Loneliness and Fear

Loneliness is like a vice. In can grip you tight and refuse to let go. It can make you feel like there is nothing in this world worth living for. It is not a pleasant feeling, probably one of the most unpleasant feelings out there. We all feel lonely at times. We also all feel sometimes that we should not take chances because when we’ve tried in the past, we’ve been shot down. This is not a pleasant feeling either and we’re always afraid to try again. Fear can be a vice too. Instead of being disappointed again you simply don’t try. But this is wrong. If we never try we don’t get anywhere. Life is tricky. It will knock you down more times than you can count. The trick is to get up again and keep going until you conquer it.

 

 

 

 

 

 

 

 

 

 

 

 

 

 

Levenson, Steven. Dear Evan Hansen. Theater Communications Group, 2017.

 

Song = Breaking Through A Window by Benj Pasek and Justin Paul

 

Plastic Figurines

Sophie MacArthur

Dr. Florescu

July 15, 2018

Plastic Figurines

Reflection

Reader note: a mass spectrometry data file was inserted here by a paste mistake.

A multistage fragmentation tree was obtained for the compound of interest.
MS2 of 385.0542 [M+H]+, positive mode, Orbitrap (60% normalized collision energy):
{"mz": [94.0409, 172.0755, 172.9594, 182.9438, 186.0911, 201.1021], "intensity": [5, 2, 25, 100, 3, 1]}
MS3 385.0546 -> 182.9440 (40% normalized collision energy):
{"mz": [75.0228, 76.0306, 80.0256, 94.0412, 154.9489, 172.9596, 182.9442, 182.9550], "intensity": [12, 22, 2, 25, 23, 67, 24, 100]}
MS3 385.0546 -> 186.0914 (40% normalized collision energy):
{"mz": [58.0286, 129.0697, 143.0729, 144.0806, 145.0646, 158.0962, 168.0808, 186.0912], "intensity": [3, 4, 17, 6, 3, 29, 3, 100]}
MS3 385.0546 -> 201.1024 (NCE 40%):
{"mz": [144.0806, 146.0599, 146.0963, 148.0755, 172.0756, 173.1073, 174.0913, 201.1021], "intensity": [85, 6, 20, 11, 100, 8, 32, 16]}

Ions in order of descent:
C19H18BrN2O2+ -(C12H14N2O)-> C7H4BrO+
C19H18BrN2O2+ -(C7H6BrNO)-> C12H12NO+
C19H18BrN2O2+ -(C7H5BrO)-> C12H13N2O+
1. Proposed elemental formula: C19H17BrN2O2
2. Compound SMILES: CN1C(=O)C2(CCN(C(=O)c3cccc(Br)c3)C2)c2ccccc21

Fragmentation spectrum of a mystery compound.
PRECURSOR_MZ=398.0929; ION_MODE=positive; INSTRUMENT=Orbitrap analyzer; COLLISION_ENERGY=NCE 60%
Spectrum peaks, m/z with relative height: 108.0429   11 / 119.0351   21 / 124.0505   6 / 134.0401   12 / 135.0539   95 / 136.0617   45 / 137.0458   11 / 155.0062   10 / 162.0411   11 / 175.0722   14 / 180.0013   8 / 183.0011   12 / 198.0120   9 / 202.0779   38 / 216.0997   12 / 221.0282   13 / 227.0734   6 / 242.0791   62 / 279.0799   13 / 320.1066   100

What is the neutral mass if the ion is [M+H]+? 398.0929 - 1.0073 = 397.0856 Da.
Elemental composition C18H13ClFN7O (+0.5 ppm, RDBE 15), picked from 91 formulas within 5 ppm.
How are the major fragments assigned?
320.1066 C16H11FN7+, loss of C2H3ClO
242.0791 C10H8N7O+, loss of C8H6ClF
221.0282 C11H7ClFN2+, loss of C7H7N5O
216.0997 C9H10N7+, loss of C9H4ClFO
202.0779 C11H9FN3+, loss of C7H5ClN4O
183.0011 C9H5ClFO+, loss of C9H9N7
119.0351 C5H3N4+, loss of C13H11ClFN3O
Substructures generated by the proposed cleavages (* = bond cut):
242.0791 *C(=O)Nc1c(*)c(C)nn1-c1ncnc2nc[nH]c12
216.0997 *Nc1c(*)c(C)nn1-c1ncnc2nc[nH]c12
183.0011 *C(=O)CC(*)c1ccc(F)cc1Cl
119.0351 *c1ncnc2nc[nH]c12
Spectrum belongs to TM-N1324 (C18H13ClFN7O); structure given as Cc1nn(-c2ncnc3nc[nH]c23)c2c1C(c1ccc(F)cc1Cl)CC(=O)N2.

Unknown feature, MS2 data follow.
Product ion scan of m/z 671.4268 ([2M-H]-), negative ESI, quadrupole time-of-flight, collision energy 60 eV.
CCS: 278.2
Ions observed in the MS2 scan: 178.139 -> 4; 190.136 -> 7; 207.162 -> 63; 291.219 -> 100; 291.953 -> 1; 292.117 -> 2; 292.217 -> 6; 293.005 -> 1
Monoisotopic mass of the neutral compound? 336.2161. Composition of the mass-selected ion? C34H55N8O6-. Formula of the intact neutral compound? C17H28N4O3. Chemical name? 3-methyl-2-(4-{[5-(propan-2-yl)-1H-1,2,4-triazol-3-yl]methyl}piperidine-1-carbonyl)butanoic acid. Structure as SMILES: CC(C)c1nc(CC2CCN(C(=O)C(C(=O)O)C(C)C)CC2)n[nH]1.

Ella Carmen Greenhill’s Plastic Figurines, first published in 2015, tells the story of two young adult siblings, 18 year-old Michael, and 25-year-old Rose. The story is split off in two different parts both surrounding the illness of their mother and her eventual death from cancer. Rose who has been living away from home for the past couple of years is forced to come home when her mother falls ill to take care of Michael, who is on the Autistic spectrum. This is not easy for Rose who loves her brother but is overwhelmed with the responsibility of having to take over his care while she is still so young herself. It may be harder for her now to have her own life and there’s a part of her that understandably resents this.